# Tag Info

## New answers tagged nonparametric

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I have a number of questions. Why do you care about the tail of the distribution if you don't know where it is? You have said that you would need to evaluate the density at x = 10 in your example. How many samples do you have? For KDE I am fairly certain you don't have enough for this. Looking at that part of the tail, we have $$P(|X| > 10) = ... 0 It may be a consequence of the way you have presented your example, but it looks like your density function has finite support (e.g, a truncated Gaussian)? If this is the case, why not use a spline density estimator with linear tails: http://cran.r-project.org/web/packages/pendensity/vignettes/pendensity.pdf You could also have a look into wavelet density ... 0 I might be telling you something you already know, but keep in mind that really \hat{f}(x)=\hat{f}(x,\{X_k\}), where \{X_k\} is the set of sample points over which you build your estimate. For most non-parametric estimators, the X_k are assumed independent, and the method is additive, so you can just look at the MSE of \hat{f}(x,X_k) and then ... 0 I think it's important to check for dependence because 1) the statistical properties of the things being estimated depend on that. For example, standard errors will generally be affected by the presence of autocorrelation Autocorrelation is an obvious form of dependence to check for in a time series. 2) as you note, if there's dependence structure in ... 1 The Kruskal-Wallis procedure is the multi-group equivalent of the Wilcoxon rank-sum test, which is akin to one-way ANOVA without the normality assumption. A nonparametric ordered alternative equivalent of the Kruskal-Wallis test is the Jonckheere-Terpstra test. That is, where the Kruskal-Wallis tests against a general alternative "at least one \neq", J-T ... 11 I'd say logistic regression isn't a test at all; however a logistic regression may then lead to no tests or several tests. You're quite correct that labelling something nonparametric because it's not normal is insufficient. I'd call the exponential family explicitly parametric, so I'd usually regard logistic regression (and Poisson regression and Gamma ... 9 Larry Wasserman defines a parametric model as a set of distributions "that can be parameterized by a finite number of parameters." (p.87) In contrast a nonparametric model is a set of distributions that cannot be paramterised by a finite number of parameters. Thus, by that definition standard logistic regression is a parametric model. The logistic ... 2 There's two questions here really. The first is whether you can use a 95% confidence interval for the mean of a non-normal population. And you can, with several options: (1) If the sample size is large the mean will be approximately normally distributed anyway (2) Fit a specific distribution & calculate confidence intervals for the mean based on your ... 1 The box plots seem to tell an interesting story: Assuming they are in order, there are some complex things going on. I don't think any single test is going to tell the whole story. Wilcoxon was significant between the first two, but that seems solely due to higher highs - the medians are almost identical. Therefore, I suggest quantile regression on a range ... 0 As far as I know, no such book exists yet as the area is still quite new. The couple Bayesian nonparametrics books I've seen are basically just a bunch of review papers from various researchers bound together. If you have a PhD in math, applied or not, I'm sure you can get your head around by reading the standard papers. Probably the gentlest yet most ... 0 normality assumption needs to be validated, especially if it has implications on the analysis or method of analysis in you data. however, at times even with big or large data normality will be rejected and that has some meaning in itself about the data set or the random variable in question, hence i would suggest that if normality is a prerequisite for ... 0 Actually you were on the right track. The KDE you wrote there is actually obtained by convolving a distribution, which you get by placing a Dirac-delta function over each observed datapoint, by a Gaussian kernel :). Something like: p_0(x)={1 \over |X|}\sum\limits_{x_i \in X} \delta_{x_i}(x) p(x) = p_0(x) * \mathcal{N}(x| 0,\sigma)  0 The Guassian assumption is just that -- an assumption. If it holds, great, and you'll have a low-complexity estimate of the joint pdf. But if the assumption does not hold, you will have to use a more complex estimator, like the nonparametric one. For example, suppose that you want to approximate a joint pdf over two variables (X,Y), i.e., p(x,y). Now, if ... 0 Bayes, Actually, you don't need to estimate separate KDEs for f(x,y,z) and f(z) to get f(x,y,z). You can just estimate the joint f(x,y,z) by KDE that uses the Gaussain kernels and then analytically compute f(x,y|z) for any selected value of z. Then, as Pigeon already explained, just integrate over the x. But, if you are using the Gaussian kernels, you ... 0 I imagine that your dependent variable will be a composite of some or all of the 25 items. If this is the case, your composite variable can take$$kc - c + 1 categories, where $k$ is the number of items, and $c$ is the number of categories. Thus, if you formed a composite based on the 25 items, your scale would take on $25 \times 4 - 4 + 1 = 97$ different ...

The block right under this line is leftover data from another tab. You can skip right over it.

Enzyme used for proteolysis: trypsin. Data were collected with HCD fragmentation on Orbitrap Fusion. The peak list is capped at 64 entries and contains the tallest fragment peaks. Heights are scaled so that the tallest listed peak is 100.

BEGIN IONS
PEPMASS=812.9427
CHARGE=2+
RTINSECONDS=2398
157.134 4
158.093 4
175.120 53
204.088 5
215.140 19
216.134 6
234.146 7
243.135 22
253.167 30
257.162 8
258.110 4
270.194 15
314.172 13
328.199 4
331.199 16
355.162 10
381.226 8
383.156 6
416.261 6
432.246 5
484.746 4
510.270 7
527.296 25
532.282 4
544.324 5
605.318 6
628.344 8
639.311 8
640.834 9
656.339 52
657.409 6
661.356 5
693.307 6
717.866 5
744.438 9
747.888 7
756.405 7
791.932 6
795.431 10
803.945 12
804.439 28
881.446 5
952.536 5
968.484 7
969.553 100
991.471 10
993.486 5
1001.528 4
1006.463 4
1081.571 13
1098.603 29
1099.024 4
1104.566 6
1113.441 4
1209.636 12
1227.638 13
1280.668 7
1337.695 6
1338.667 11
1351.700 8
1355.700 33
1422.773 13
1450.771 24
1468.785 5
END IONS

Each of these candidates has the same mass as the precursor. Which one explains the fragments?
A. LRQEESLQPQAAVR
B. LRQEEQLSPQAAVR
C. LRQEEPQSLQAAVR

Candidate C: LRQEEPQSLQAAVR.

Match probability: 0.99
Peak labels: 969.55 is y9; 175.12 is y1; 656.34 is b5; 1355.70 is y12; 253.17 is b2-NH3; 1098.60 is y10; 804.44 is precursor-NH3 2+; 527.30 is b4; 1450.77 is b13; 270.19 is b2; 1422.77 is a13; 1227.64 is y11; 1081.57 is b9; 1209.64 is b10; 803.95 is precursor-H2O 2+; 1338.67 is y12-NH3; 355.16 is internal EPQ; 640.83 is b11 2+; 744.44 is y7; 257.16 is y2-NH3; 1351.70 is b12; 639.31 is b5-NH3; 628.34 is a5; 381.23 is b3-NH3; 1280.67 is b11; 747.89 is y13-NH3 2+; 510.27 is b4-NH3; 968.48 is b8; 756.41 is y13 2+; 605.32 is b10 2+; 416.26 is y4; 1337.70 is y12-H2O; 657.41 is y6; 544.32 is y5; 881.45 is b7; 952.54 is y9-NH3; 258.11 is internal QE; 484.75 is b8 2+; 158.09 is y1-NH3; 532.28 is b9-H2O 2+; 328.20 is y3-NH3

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One assumption of the two sample t-test is that both samples come from a normal population. If you are convinced your samples both do not come from normal populations, you could use the Wilcoxon rank-sum test to test for difference in medians.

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